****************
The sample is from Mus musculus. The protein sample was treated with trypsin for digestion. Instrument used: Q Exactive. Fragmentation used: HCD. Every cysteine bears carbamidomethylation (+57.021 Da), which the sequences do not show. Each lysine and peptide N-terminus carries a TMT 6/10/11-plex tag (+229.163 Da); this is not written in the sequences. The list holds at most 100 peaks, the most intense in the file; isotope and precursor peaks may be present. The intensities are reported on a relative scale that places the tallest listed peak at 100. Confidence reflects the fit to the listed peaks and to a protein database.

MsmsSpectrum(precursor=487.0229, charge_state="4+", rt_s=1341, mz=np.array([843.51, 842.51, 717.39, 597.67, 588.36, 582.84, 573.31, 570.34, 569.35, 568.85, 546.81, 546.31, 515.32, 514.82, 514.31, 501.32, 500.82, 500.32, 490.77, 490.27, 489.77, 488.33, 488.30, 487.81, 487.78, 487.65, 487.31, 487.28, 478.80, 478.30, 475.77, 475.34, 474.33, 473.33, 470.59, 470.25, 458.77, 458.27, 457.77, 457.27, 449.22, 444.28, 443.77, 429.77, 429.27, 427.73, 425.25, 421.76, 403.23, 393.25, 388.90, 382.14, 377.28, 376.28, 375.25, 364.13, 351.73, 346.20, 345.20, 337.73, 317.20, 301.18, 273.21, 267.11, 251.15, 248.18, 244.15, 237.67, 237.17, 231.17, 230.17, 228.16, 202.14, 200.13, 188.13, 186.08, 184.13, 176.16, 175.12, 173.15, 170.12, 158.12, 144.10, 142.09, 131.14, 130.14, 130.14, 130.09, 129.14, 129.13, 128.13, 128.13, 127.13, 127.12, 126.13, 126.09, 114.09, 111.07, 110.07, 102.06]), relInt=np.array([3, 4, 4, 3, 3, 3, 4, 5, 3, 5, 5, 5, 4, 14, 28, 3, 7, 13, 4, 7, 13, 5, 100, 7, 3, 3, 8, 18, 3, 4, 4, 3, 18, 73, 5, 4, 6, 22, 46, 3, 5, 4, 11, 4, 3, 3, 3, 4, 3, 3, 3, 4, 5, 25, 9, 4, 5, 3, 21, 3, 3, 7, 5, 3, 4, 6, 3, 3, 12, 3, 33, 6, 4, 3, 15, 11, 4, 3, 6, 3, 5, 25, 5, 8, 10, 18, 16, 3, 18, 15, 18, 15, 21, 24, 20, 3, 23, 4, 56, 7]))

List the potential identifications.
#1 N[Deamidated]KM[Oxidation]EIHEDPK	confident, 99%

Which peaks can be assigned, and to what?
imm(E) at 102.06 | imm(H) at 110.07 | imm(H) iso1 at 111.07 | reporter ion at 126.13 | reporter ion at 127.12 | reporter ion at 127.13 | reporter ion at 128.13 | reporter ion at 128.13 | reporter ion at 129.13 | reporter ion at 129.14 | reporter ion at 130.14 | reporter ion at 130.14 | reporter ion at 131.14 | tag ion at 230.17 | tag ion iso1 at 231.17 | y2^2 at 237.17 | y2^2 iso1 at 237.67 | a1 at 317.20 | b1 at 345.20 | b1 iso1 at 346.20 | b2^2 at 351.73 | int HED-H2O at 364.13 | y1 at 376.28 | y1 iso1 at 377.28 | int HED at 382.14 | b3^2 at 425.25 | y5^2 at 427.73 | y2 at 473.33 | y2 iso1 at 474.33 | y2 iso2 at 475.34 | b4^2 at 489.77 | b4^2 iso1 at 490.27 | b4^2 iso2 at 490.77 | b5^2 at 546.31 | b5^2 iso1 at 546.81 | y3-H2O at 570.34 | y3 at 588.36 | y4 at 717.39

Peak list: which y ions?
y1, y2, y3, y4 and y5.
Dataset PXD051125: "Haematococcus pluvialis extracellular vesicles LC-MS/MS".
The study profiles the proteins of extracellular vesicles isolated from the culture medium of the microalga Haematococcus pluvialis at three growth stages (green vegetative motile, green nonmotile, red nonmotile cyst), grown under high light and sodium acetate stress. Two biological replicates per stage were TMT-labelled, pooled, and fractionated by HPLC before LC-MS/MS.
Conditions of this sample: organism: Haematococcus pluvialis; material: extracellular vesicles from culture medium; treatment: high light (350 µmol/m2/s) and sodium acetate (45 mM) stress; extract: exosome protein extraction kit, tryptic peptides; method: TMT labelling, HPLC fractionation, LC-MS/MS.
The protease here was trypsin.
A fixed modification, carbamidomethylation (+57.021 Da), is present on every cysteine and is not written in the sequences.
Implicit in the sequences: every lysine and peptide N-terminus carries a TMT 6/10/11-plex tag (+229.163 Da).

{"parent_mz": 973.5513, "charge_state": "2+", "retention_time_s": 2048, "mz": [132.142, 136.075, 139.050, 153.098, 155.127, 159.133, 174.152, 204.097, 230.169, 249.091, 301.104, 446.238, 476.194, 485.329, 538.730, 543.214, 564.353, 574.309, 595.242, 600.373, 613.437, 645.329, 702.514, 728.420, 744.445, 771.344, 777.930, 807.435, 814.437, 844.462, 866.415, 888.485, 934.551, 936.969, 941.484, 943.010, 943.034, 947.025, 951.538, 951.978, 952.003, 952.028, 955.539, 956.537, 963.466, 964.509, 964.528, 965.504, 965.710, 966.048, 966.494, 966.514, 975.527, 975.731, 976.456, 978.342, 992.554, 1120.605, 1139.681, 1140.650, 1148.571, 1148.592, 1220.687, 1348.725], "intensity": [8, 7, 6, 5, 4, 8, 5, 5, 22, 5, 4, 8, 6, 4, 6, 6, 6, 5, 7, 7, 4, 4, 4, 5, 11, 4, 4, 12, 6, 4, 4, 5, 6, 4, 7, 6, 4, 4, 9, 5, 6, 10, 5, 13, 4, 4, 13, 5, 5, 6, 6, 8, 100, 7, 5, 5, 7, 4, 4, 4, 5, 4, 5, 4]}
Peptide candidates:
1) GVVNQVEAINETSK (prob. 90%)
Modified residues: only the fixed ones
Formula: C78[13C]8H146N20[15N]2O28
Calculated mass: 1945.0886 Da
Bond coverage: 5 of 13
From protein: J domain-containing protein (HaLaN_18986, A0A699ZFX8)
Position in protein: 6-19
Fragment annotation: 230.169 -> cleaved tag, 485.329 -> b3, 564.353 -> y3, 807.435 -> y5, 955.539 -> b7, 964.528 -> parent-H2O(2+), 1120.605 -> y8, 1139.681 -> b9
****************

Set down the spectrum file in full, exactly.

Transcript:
The sample is from Mus musculus. The protein sample was treated with trypsin for digestion. Instrument used: Q Exactive. Fragmentation used: HCD. Every cysteine bears carbamidomethylation (+57.021 Da), which the sequences do not show. Each lysine and peptide N-terminus carries a TMT 6/10/11-plex tag (+229.163 Da); this is not written in the sequences. The list holds at most 100 peaks, the most intense in the file; isotope and precursor peaks may be present. The intensities are reported on a relative scale that places the tallest listed peak at 100. Confidence reflects the fit to the listed peaks and to a protein database.

MsmsSpectrum(precursor=487.0229, charge_state="4+", rt_s=1341, mz=np.array([843.51, 842.51, 717.39, 597.67, 588.36, 582.84, 573.31, 570.34, 569.35, 568.85, 546.81, 546.31, 515.32, 514.82, 514.31, 501.32, 500.82, 500.32, 490.77, 490.27, 489.77, 488.33, 488.30, 487.81, 487.78, 487.65, 487.31, 487.28, 478.80, 478.30, 475.77, 475.34, 474.33, 473.33, 470.59, 470.25, 458.77, 458.27, 457.77, 457.27, 449.22, 444.28, 443.77, 429.77, 429.27, 427.73, 425.25, 421.76, 403.23, 393.25, 388.90, 382.14, 377.28, 376.28, 375.25, 364.13, 351.73, 346.20, 345.20, 337.73, 317.20, 301.18, 273.21, 267.11, 251.15, 248.18, 244.15, 237.67, 237.17, 231.17, 230.17, 228.16, 202.14, 200.13, 188.13, 186.08, 184.13, 176.16, 175.12, 173.15, 170.12, 158.12, 144.10, 142.09, 131.14, 130.14, 130.14, 130.09, 129.14, 129.13, 128.13, 128.13, 127.13, 127.12, 126.13, 126.09, 114.09, 111.07, 110.07, 102.06]), relInt=np.array([3, 4, 4, 3, 3, 3, 4, 5, 3, 5, 5, 5, 4, 14, 28, 3, 7, 13, 4, 7, 13, 5, 100, 7, 3, 3, 8, 18, 3, 4, 4, 3, 18, 73, 5, 4, 6, 22, 46, 3, 5, 4, 11, 4, 3, 3, 3, 4, 3, 3, 3, 4, 5, 25, 9, 4, 5, 3, 21, 3, 3, 7, 5, 3, 4, 6, 3, 3, 12, 3, 33, 6, 4, 3, 15, 11, 4, 3, 6, 3, 5, 25, 5, 8, 10, 18, 16, 3, 18, 15, 18, 15, 21, 24, 20, 3, 23, 4, 56, 7]))

List the potential identifications.
#1 N[Deamidated]KM[Oxidation]EIHEDPK	confident, 99%

Which peaks can be assigned, and to what?
imm(E) at 102.06 | imm(H) at 110.07 | imm(H) iso1 at 111.07 | reporter ion at 126.13 | reporter ion at 127.12 | reporter ion at 127.13 | reporter ion at 128.13 | reporter ion at 128.13 | reporter ion at 129.13 | reporter ion at 129.14 | reporter ion at 130.14 | reporter ion at 130.14 | reporter ion at 131.14 | tag ion at 230.17 | tag ion iso1 at 231.17 | y2^2 at 237.17 | y2^2 iso1 at 237.67 | a1 at 317.20 | b1 at 345.20 | b1 iso1 at 346.20 | b2^2 at 351.73 | int HED-H2O at 364.13 | y1 at 376.28 | y1 iso1 at 377.28 | int HED at 382.14 | b3^2 at 425.25 | y5^2 at 427.73 | y2 at 473.33 | y2 iso1 at 474.33 | y2 iso2 at 475.34 | b4^2 at 489.77 | b4^2 iso1 at 490.27 | b4^2 iso2 at 490.77 | b5^2 at 546.31 | b5^2 iso1 at 546.81 | y3-H2O at 570.34 | y3 at 588.36 | y4 at 717.39

Peak list: which y ions?
y1, y2, y3, y4 and y5.
Dataset PXD051125: "Haematococcus pluvialis extracellular vesicles LC-MS/MS".
The study profiles the proteins of extracellular vesicles isolated from the culture medium of the microalga Haematococcus pluvialis at three growth stages (green vegetative motile, green nonmotile, red nonmotile cyst), grown under high light and sodium acetate stress. Two biological replicates per stage were TMT-labelled, pooled, and fractionated by HPLC before LC-MS/MS.
Conditions of this sample: organism: Haematococcus pluvialis; material: extracellular vesicles from culture medium; treatment: high light (350 µmol/m2/s) and sodium acetate (45 mM) stress; extract: exosome protein extraction kit, tryptic peptides; method: TMT labelling, HPLC fractionation, LC-MS/MS.
The protease here was trypsin.
A fixed modification, carbamidomethylation (+57.021 Da), is present on every cysteine and is not written in the sequences.
Implicit in the sequences: every lysine and peptide N-terminus carries a TMT 6/10/11-plex tag (+229.163 Da).

{"parent_mz": 973.5513, "charge_state": "2+", "retention_time_s": 2048, "mz": [132.142, 136.075, 139.050, 153.098, 155.127, 159.133, 174.152, 204.097, 230.169, 249.091, 301.104, 446.238, 476.194, 485.329, 538.730, 543.214, 564.353, 574.309, 595.242, 600.373, 613.437, 645.329, 702.514, 728.420, 744.445, 771.344, 777.930, 807.435, 814.437, 844.462, 866.415, 888.485, 934.551, 936.969, 941.484, 943.010, 943.034, 947.025, 951.538, 951.978, 952.003, 952.028, 955.539, 956.537, 963.466, 964.509, 964.528, 965.504, 965.710, 966.048, 966.494, 966.514, 975.527, 975.731, 976.456, 978.342, 992.554, 1120.605, 1139.681, 1140.650, 1148.571, 1148.592, 1220.687, 1348.725], "intensity": [8, 7, 6, 5, 4, 8, 5, 5, 22, 5, 4, 8, 6, 4, 6, 6, 6, 5, 7, 7, 4, 4, 4, 5, 11, 4, 4, 12, 6, 4, 4, 5, 6, 4, 7, 6, 4, 4, 9, 5, 6, 10, 5, 13, 4, 4, 13, 5, 5, 6, 6, 8, 100, 7, 5, 5, 7, 4, 4, 4, 5, 4, 5, 4]}
Peptide candidates:
1) GVVNQVEAINETSK (prob. 90%)
Modified residues: only the fixed ones
Formula: C78[13C]8H146N20[15N]2O28
Calculated mass: 1945.0886 Da
Bond coverage: 5 of 13
From protein: J domain-containing protein (HaLaN_18986, A0A699ZFX8)
Position in protein: 6-19
Fragment annotation: 230.169 -> cleaved tag, 485.329 -> b3, 564.353 -> y3, 807.435 -> y5, 955.539 -> b7, 964.528 -> parent-H2O(2+), 1120.605 -> y8, 1139.681 -> b9